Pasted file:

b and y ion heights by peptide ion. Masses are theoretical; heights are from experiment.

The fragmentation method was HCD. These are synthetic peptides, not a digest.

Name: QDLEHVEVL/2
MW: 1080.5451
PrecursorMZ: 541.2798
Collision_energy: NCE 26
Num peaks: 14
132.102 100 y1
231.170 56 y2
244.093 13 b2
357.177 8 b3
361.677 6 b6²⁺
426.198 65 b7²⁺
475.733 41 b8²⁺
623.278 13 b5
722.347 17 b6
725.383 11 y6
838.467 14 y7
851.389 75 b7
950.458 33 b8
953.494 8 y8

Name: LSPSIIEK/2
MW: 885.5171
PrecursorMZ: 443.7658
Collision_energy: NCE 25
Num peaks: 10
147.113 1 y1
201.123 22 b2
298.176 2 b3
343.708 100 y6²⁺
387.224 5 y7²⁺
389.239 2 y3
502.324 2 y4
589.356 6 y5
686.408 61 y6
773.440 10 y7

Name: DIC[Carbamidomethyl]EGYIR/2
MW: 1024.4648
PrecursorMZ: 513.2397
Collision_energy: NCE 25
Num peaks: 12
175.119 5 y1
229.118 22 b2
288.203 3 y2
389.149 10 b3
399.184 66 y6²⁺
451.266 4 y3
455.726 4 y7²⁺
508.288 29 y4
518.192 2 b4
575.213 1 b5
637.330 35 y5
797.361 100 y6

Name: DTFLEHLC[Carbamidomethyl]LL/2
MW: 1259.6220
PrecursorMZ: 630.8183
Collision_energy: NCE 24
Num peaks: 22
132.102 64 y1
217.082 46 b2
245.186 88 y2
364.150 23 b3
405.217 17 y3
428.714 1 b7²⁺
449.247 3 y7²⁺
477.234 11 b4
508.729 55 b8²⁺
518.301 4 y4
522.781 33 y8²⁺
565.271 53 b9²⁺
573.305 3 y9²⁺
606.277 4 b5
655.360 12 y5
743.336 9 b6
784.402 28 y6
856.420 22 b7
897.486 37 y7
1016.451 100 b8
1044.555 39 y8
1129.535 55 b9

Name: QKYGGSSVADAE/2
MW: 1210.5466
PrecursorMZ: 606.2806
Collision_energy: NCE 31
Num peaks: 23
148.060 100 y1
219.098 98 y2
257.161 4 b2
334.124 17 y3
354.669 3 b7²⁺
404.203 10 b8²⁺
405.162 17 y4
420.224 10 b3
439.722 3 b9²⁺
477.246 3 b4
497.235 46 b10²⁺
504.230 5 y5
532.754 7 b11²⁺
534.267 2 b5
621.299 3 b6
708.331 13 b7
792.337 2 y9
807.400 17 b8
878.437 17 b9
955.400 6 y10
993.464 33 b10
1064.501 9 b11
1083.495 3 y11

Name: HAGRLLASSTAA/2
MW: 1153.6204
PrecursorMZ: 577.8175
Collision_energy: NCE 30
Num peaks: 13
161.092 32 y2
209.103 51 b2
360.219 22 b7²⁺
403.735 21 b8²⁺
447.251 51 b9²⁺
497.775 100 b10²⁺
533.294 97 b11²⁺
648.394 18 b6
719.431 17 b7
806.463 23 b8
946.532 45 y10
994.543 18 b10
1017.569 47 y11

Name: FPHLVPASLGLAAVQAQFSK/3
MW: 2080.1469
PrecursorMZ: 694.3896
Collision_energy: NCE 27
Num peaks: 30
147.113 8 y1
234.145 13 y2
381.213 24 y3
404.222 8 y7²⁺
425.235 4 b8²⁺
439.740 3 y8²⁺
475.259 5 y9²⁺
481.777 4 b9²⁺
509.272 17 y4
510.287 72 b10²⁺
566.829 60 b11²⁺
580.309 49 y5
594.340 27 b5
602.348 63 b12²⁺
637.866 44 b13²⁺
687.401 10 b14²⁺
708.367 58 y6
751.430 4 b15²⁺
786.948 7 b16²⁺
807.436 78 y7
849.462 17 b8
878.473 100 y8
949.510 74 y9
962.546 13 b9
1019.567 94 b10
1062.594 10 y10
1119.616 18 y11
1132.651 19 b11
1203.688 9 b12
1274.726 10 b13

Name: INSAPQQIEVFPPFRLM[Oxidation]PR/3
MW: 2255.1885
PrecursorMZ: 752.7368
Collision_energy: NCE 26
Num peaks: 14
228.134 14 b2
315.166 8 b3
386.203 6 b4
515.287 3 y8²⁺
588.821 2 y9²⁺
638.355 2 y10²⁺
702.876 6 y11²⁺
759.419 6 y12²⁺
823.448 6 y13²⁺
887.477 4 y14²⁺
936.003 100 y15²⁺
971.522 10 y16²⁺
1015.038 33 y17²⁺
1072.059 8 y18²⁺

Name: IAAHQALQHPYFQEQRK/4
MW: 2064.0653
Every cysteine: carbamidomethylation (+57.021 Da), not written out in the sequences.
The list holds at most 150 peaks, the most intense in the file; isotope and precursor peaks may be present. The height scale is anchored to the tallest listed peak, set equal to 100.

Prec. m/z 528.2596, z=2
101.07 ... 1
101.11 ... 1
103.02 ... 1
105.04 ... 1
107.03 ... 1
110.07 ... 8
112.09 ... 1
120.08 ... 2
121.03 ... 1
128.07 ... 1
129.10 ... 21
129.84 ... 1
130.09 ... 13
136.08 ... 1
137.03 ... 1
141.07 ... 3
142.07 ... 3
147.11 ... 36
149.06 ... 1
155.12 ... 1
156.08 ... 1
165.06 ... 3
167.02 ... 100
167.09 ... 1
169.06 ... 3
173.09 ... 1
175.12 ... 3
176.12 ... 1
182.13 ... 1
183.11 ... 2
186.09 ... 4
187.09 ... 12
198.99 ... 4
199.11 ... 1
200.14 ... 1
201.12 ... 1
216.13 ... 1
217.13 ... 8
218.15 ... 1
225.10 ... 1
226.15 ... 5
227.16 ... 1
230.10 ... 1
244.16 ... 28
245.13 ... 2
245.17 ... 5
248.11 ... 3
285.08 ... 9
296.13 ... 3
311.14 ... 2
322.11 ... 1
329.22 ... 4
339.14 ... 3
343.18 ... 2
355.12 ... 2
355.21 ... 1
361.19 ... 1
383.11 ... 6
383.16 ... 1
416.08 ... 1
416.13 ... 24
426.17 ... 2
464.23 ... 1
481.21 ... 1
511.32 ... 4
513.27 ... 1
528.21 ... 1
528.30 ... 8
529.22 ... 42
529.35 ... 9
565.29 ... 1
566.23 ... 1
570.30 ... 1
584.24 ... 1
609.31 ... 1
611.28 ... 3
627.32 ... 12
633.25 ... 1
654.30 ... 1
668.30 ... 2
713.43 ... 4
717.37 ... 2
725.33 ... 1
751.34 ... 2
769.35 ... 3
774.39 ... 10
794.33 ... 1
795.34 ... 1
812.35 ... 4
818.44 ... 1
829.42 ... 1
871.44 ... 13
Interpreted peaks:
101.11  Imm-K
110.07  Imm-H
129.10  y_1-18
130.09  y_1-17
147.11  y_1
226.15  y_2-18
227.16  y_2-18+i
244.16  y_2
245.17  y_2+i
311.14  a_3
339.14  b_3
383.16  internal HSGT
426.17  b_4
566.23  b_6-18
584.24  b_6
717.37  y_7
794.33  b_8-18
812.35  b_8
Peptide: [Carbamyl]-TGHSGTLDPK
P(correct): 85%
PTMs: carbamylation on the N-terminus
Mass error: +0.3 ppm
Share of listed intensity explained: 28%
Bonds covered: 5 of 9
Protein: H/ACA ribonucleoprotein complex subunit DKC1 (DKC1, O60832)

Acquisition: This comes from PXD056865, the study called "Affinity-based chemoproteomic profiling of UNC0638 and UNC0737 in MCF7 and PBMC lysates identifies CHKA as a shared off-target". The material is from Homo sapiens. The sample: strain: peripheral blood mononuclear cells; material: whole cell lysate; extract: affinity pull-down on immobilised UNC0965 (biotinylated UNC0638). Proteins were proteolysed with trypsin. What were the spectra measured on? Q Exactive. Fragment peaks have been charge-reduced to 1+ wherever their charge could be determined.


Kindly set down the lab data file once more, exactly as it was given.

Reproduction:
b and y ion heights by peptide ion. Masses are theoretical; heights are from experiment.

The fragmentation method was HCD. These are synthetic peptides, not a digest.

Name: QDLEHVEVL/2
MW: 1080.5451
PrecursorMZ: 541.2798
Collision_energy: NCE 26
Num peaks: 14
132.102 100 y1
231.170 56 y2
244.093 13 b2
357.177 8 b3
361.677 6 b6²⁺
426.198 65 b7²⁺
475.733 41 b8²⁺
623.278 13 b5
722.347 17 b6
725.383 11 y6
838.467 14 y7
851.389 75 b7
950.458 33 b8
953.494 8 y8

Name: LSPSIIEK/2
MW: 885.5171
PrecursorMZ: 443.7658
Collision_energy: NCE 25
Num peaks: 10
147.113 1 y1
201.123 22 b2
298.176 2 b3
343.708 100 y6²⁺
387.224 5 y7²⁺
389.239 2 y3
502.324 2 y4
589.356 6 y5
686.408 61 y6
773.440 10 y7

Name: DIC[Carbamidomethyl]EGYIR/2
MW: 1024.4648
PrecursorMZ: 513.2397
Collision_energy: NCE 25
Num peaks: 12
175.119 5 y1
229.118 22 b2
288.203 3 y2
389.149 10 b3
399.184 66 y6²⁺
451.266 4 y3
455.726 4 y7²⁺
508.288 29 y4
518.192 2 b4
575.213 1 b5
637.330 35 y5
797.361 100 y6

Name: DTFLEHLC[Carbamidomethyl]LL/2
MW: 1259.6220
PrecursorMZ: 630.8183
Collision_energy: NCE 24
Num peaks: 22
132.102 64 y1
217.082 46 b2
245.186 88 y2
364.150 23 b3
405.217 17 y3
428.714 1 b7²⁺
449.247 3 y7²⁺
477.234 11 b4
508.729 55 b8²⁺
518.301 4 y4
522.781 33 y8²⁺
565.271 53 b9²⁺
573.305 3 y9²⁺
606.277 4 b5
655.360 12 y5
743.336 9 b6
784.402 28 y6
856.420 22 b7
897.486 37 y7
1016.451 100 b8
1044.555 39 y8
1129.535 55 b9

Name: QKYGGSSVADAE/2
MW: 1210.5466
PrecursorMZ: 606.2806
Collision_energy: NCE 31
Num peaks: 23
148.060 100 y1
219.098 98 y2
257.161 4 b2
334.124 17 y3
354.669 3 b7²⁺
404.203 10 b8²⁺
405.162 17 y4
420.224 10 b3
439.722 3 b9²⁺
477.246 3 b4
497.235 46 b10²⁺
504.230 5 y5
532.754 7 b11²⁺
534.267 2 b5
621.299 3 b6
708.331 13 b7
792.337 2 y9
807.400 17 b8
878.437 17 b9
955.400 6 y10
993.464 33 b10
1064.501 9 b11
1083.495 3 y11

Name: HAGRLLASSTAA/2
MW: 1153.6204
PrecursorMZ: 577.8175
Collision_energy: NCE 30
Num peaks: 13
161.092 32 y2
209.103 51 b2
360.219 22 b7²⁺
403.735 21 b8²⁺
447.251 51 b9²⁺
497.775 100 b10²⁺
533.294 97 b11²⁺
648.394 18 b6
719.431 17 b7
806.463 23 b8
946.532 45 y10
994.543 18 b10
1017.569 47 y11

Name: FPHLVPASLGLAAVQAQFSK/3
MW: 2080.1469
PrecursorMZ: 694.3896
Collision_energy: NCE 27
Num peaks: 30
147.113 8 y1
234.145 13 y2
381.213 24 y3
404.222 8 y7²⁺
425.235 4 b8²⁺
439.740 3 y8²⁺
475.259 5 y9²⁺
481.777 4 b9²⁺
509.272 17 y4
510.287 72 b10²⁺
566.829 60 b11²⁺
580.309 49 y5
594.340 27 b5
602.348 63 b12²⁺
637.866 44 b13²⁺
687.401 10 b14²⁺
708.367 58 y6
751.430 4 b15²⁺
786.948 7 b16²⁺
807.436 78 y7
849.462 17 b8
878.473 100 y8
949.510 74 y9
962.546 13 b9
1019.567 94 b10
1062.594 10 y10
1119.616 18 y11
1132.651 19 b11
1203.688 9 b12
1274.726 10 b13

Name: INSAPQQIEVFPPFRLM[Oxidation]PR/3
MW: 2255.1885
PrecursorMZ: 752.7368
Collision_energy: NCE 26
Num peaks: 14
228.134 14 b2
315.166 8 b3
386.203 6 b4
515.287 3 y8²⁺
588.821 2 y9²⁺
638.355 2 y10²⁺
702.876 6 y11²⁺
759.419 6 y12²⁺
823.448 6 y13²⁺
887.477 4 y14²⁺
936.003 100 y15²⁺
971.522 10 y16²⁺
1015.038 33 y17²⁺
1072.059 8 y18²⁺

Name: IAAHQALQHPYFQEQRK/4
MW: 2064.0653
Every cysteine: carbamidomethylation (+57.021 Da), not written out in the sequences.
The list holds at most 150 peaks, the most intense in the file; isotope and precursor peaks may be present. The height scale is anchored to the tallest listed peak, set equal to 100.

Prec. m/z 528.2596, z=2
101.07 ... 1
101.11 ... 1
103.02 ... 1
105.04 ... 1
107.03 ... 1
110.07 ... 8
112.09 ... 1
120.08 ... 2
121.03 ... 1
128.07 ... 1
129.10 ... 21
129.84 ... 1
130.09 ... 13
136.08 ... 1
137.03 ... 1
141.07 ... 3
142.07 ... 3
147.11 ... 36
149.06 ... 1
155.12 ... 1
156.08 ... 1
165.06 ... 3
167.02 ... 100
167.09 ... 1
169.06 ... 3
173.09 ... 1
175.12 ... 3
176.12 ... 1
182.13 ... 1
183.11 ... 2
186.09 ... 4
187.09 ... 12
198.99 ... 4
199.11 ... 1
200.14 ... 1
201.12 ... 1
216.13 ... 1
217.13 ... 8
218.15 ... 1
225.10 ... 1
226.15 ... 5
227.16 ... 1
230.10 ... 1
244.16 ... 28
245.13 ... 2
245.17 ... 5
248.11 ... 3
285.08 ... 9
296.13 ... 3
311.14 ... 2
322.11 ... 1
329.22 ... 4
339.14 ... 3
343.18 ... 2
355.12 ... 2
355.21 ... 1
361.19 ... 1
383.11 ... 6
383.16 ... 1
416.08 ... 1
416.13 ... 24
426.17 ... 2
464.23 ... 1
481.21 ... 1
511.32 ... 4
513.27 ... 1
528.21 ... 1
528.30 ... 8
529.22 ... 42
529.35 ... 9
565.29 ... 1
566.23 ... 1
570.30 ... 1
584.24 ... 1
609.31 ... 1
611.28 ... 3
627.32 ... 12
633.25 ... 1
654.30 ... 1
668.30 ... 2
713.43 ... 4
717.37 ... 2
725.33 ... 1
751.34 ... 2
769.35 ... 3
774.39 ... 10
794.33 ... 1
795.34 ... 1
812.35 ... 4
818.44 ... 1
829.42 ... 1
871.44 ... 13
Interpreted peaks:
101.11  Imm-K
110.07  Imm-H
129.10  y_1-18
130.09  y_1-17
147.11  y_1
226.15  y_2-18
227.16  y_2-18+i
244.16  y_2
245.17  y_2+i
311.14  a_3
339.14  b_3
383.16  internal HSGT
426.17  b_4
566.23  b_6-18
584.24  b_6
717.37  y_7
794.33  b_8-18
812.35  b_8
Peptide: [Carbamyl]-TGHSGTLDPK
P(correct): 85%
PTMs: carbamylation on the N-terminus
Mass error: +0.3 ppm
Share of listed intensity explained: 28%
Bonds covered: 5 of 9
Protein: H/ACA ribonucleoprotein complex subunit DKC1 (DKC1, O60832)

Acquisition: This comes from PXD056865, the study called "Affinity-based chemoproteomic profiling of UNC0638 and UNC0737 in MCF7 and PBMC lysates identifies CHKA as a shared off-target". The material is from Homo sapiens. The sample: strain: peripheral blood mononuclear cells; material: whole cell lysate; extract: affinity pull-down on immobilised UNC0965 (biotinylated UNC0638). Proteins were proteolysed with trypsin. What were the spectra measured on? Q Exactive. Fragment peaks have been charge-reduced to 1+ wherever their charge could be determined.